The 49th Annual New York Film Festival ended yesterday, and in addition to provocative new features like the latest Lars von Trier mind fuck Melancholia, Pedro Almodovar's The Skin I Live In, David Cronenberg's A Dangerous Method, and Roman Polanski's Carnage, a number of interesting retrospective screenings took place. The crown jewel of the festival, in my opinion, was the series "Velvet Bullets and Steel Kisses: Celebrating the Nikkatsu Centennial", 37 films representing the proposed best the renowned Japanese production company had to offer, from its very beginnings to just last year. In addition to the Nikkatsu films, I was able to take in a once-in-a-lifetime screening of Chaplin's The Gold Rush! As with all blog entries here, the posters sometimes offer links to video of the films and the titles are sometimes linked to where you can purchase the films.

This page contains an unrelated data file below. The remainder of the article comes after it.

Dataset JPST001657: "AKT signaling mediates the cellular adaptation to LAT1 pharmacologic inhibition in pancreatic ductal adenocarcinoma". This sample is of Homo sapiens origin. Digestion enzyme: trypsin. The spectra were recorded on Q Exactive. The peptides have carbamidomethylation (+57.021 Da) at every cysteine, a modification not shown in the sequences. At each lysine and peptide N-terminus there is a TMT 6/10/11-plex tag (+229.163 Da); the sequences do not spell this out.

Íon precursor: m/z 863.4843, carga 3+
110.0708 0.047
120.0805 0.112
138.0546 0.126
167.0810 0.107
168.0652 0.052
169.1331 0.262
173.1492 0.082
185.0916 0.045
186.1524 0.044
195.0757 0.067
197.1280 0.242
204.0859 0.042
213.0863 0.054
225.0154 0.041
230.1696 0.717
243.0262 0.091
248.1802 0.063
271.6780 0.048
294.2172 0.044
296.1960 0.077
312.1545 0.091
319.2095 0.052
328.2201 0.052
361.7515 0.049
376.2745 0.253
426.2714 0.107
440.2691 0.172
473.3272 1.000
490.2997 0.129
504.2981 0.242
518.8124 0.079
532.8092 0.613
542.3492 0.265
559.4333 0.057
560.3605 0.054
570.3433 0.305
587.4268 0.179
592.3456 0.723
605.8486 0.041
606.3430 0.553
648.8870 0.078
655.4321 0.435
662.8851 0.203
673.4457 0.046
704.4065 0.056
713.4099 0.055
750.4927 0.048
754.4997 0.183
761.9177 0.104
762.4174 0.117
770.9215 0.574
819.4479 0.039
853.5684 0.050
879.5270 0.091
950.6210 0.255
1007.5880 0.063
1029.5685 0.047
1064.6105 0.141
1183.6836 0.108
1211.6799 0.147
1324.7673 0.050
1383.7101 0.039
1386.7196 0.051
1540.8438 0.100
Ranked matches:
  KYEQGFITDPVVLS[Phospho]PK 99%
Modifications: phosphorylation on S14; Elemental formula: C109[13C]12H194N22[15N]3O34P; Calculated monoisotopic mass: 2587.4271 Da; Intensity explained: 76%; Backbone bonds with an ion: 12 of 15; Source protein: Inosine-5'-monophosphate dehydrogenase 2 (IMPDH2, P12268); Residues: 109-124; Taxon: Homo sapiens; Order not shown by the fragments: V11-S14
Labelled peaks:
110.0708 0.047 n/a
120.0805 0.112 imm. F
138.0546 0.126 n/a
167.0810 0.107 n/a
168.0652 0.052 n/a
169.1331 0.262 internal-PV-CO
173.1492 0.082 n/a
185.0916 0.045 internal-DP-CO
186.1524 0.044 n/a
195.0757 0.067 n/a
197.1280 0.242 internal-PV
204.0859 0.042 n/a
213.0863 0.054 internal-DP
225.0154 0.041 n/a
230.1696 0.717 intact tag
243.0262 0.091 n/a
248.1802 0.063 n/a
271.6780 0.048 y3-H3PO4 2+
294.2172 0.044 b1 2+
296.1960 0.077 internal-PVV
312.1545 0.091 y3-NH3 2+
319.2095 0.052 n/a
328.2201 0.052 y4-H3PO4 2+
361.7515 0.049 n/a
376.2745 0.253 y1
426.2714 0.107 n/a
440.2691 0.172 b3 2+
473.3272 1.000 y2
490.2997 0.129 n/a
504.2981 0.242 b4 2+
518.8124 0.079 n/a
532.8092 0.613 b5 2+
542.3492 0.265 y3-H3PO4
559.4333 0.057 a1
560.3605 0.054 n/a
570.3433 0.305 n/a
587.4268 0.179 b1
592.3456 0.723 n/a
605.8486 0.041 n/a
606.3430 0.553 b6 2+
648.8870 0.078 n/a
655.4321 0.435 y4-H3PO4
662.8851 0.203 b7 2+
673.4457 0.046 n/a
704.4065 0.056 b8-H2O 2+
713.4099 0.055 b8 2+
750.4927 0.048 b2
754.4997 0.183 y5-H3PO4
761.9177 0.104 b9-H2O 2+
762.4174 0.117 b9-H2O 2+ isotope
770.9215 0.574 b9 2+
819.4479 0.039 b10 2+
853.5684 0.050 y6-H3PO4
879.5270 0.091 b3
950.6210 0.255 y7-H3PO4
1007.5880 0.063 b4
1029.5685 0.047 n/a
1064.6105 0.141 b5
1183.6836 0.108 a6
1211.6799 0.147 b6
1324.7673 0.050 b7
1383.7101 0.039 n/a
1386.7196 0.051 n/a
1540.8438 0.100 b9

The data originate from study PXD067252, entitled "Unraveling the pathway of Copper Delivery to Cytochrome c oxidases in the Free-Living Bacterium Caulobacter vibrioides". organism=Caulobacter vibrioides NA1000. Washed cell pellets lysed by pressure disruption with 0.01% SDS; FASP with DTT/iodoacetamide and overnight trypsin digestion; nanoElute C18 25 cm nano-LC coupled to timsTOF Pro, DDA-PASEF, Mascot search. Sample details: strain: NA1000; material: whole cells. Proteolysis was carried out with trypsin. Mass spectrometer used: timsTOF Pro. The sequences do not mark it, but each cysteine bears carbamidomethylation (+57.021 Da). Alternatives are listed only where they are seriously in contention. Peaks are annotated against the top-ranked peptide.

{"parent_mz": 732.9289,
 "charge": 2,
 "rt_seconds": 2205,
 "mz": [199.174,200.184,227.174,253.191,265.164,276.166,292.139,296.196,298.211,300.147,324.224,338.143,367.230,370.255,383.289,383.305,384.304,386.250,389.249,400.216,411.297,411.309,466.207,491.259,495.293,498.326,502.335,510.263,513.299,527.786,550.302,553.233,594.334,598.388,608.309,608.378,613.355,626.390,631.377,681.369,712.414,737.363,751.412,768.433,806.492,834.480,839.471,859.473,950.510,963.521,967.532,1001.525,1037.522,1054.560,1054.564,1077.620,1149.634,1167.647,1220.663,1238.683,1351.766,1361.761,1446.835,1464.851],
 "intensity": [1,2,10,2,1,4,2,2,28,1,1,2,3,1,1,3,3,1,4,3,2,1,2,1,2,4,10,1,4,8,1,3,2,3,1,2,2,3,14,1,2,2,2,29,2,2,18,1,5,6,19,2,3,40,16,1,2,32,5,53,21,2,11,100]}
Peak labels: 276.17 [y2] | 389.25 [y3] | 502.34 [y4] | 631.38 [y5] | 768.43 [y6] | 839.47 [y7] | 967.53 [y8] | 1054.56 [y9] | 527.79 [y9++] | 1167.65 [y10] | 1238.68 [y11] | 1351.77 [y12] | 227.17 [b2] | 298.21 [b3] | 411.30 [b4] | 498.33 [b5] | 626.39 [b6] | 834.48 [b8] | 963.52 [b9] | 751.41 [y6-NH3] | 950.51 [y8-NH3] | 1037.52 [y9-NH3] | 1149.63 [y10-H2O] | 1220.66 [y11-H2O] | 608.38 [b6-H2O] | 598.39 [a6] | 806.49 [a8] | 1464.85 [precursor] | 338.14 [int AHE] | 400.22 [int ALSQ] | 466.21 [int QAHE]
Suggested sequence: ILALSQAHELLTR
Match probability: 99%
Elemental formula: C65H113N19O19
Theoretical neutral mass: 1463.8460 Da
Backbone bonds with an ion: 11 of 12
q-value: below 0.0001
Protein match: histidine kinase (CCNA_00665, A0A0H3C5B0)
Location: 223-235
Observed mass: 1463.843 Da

The method to my madness in selecting which Nikkatsu films to see generally relied on which were available on video in this country. Prepared for some primo Japanese entertainment, I ventured uptown to visit the Film Society at Lincoln Center for the first time. The facilities of this venue are absolutely stunning; the Nikkatsu series was screened at the new Elinor Bunin Munroe Film Center (144 W. 65th St), specifically the Howard Gilman Theater.